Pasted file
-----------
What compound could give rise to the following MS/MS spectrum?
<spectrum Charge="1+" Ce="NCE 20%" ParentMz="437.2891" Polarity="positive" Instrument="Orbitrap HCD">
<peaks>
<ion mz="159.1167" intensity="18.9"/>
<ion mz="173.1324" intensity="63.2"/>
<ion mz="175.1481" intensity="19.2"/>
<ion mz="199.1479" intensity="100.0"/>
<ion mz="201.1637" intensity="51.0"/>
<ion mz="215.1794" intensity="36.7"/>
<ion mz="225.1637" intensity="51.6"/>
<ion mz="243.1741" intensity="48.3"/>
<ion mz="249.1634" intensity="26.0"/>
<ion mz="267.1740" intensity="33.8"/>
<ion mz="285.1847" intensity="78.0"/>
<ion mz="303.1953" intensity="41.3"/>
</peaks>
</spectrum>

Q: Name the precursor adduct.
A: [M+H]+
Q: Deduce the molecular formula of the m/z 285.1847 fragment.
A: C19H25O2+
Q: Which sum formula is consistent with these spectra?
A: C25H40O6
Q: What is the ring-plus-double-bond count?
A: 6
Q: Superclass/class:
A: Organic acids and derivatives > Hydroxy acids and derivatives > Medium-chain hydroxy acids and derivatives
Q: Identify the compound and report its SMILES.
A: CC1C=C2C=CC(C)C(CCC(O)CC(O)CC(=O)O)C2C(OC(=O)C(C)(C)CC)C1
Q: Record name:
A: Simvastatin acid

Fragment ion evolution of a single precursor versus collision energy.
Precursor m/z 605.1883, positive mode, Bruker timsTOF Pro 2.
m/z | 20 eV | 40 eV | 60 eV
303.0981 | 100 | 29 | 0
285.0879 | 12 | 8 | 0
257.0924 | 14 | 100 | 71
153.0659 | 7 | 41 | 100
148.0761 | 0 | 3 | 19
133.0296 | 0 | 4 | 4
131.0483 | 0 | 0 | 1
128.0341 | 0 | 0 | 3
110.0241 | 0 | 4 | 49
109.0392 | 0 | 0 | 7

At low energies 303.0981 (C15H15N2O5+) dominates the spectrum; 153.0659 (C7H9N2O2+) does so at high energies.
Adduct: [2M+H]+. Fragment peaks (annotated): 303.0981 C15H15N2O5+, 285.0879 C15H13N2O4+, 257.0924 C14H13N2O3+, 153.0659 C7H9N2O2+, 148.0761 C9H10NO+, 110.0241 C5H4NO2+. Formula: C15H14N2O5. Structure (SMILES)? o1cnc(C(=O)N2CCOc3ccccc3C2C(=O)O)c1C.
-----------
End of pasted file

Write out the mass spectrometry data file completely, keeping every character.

What compound could give rise to the following MS/MS spectrum?
<spectrum Charge="1+" Ce="NCE 20%" ParentMz="437.2891" Polarity="positive" Instrument="Orbitrap HCD">
<peaks>
<ion mz="159.1167" intensity="18.9"/>
<ion mz="173.1324" intensity="63.2"/>
<ion mz="175.1481" intensity="19.2"/>
<ion mz="199.1479" intensity="100.0"/>
<ion mz="201.1637" intensity="51.0"/>
<ion mz="215.1794" intensity="36.7"/>
<ion mz="225.1637" intensity="51.6"/>
<ion mz="243.1741" intensity="48.3"/>
<ion mz="249.1634" intensity="26.0"/>
<ion mz="267.1740" intensity="33.8"/>
<ion mz="285.1847" intensity="78.0"/>
<ion mz="303.1953" intensity="41.3"/>
</peaks>
</spectrum>

Q: Name the precursor adduct.
A: [M+H]+
Q: Deduce the molecular formula of the m/z 285.1847 fragment.
A: C19H25O2+
Q: Which sum formula is consistent with these spectra?
A: C25H40O6
Q: What is the ring-plus-double-bond count?
A: 6
Q: Superclass/class:
A: Organic acids and derivatives > Hydroxy acids and derivatives > Medium-chain hydroxy acids and derivatives
Q: Identify the compound and report its SMILES.
A: CC1C=C2C=CC(C)C(CCC(O)CC(O)CC(=O)O)C2C(OC(=O)C(C)(C)CC)C1
Q: Record name:
A: Simvastatin acid

Fragment ion evolution of a single precursor versus collision energy.
Precursor m/z 605.1883, positive mode, Bruker timsTOF Pro 2.
m/z | 20 eV | 40 eV | 60 eV
303.0981 | 100 | 29 | 0
285.0879 | 12 | 8 | 0
257.0924 | 14 | 100 | 71
153.0659 | 7 | 41 | 100
148.0761 | 0 | 3 | 19
133.0296 | 0 | 4 | 4
131.0483 | 0 | 0 | 1
128.0341 | 0 | 0 | 3
110.0241 | 0 | 4 | 49
109.0392 | 0 | 0 | 7

At low energies 303.0981 (C15H15N2O5+) dominates the spectrum; 153.0659 (C7H9N2O2+) does so at high energies.
Adduct: [2M+H]+. Fragment peaks (annotated): 303.0981 C15H15N2O5+, 285.0879 C15H13N2O4+, 257.0924 C14H13N2O3+, 153.0659 C7H9N2O2+, 148.0761 C9H10NO+, 110.0241 C5H4NO2+. Formula: C15H14N2O5. Structure (SMILES)? o1cnc(C(=O)N2CCOc3ccccc3C2C(=O)O)c1C.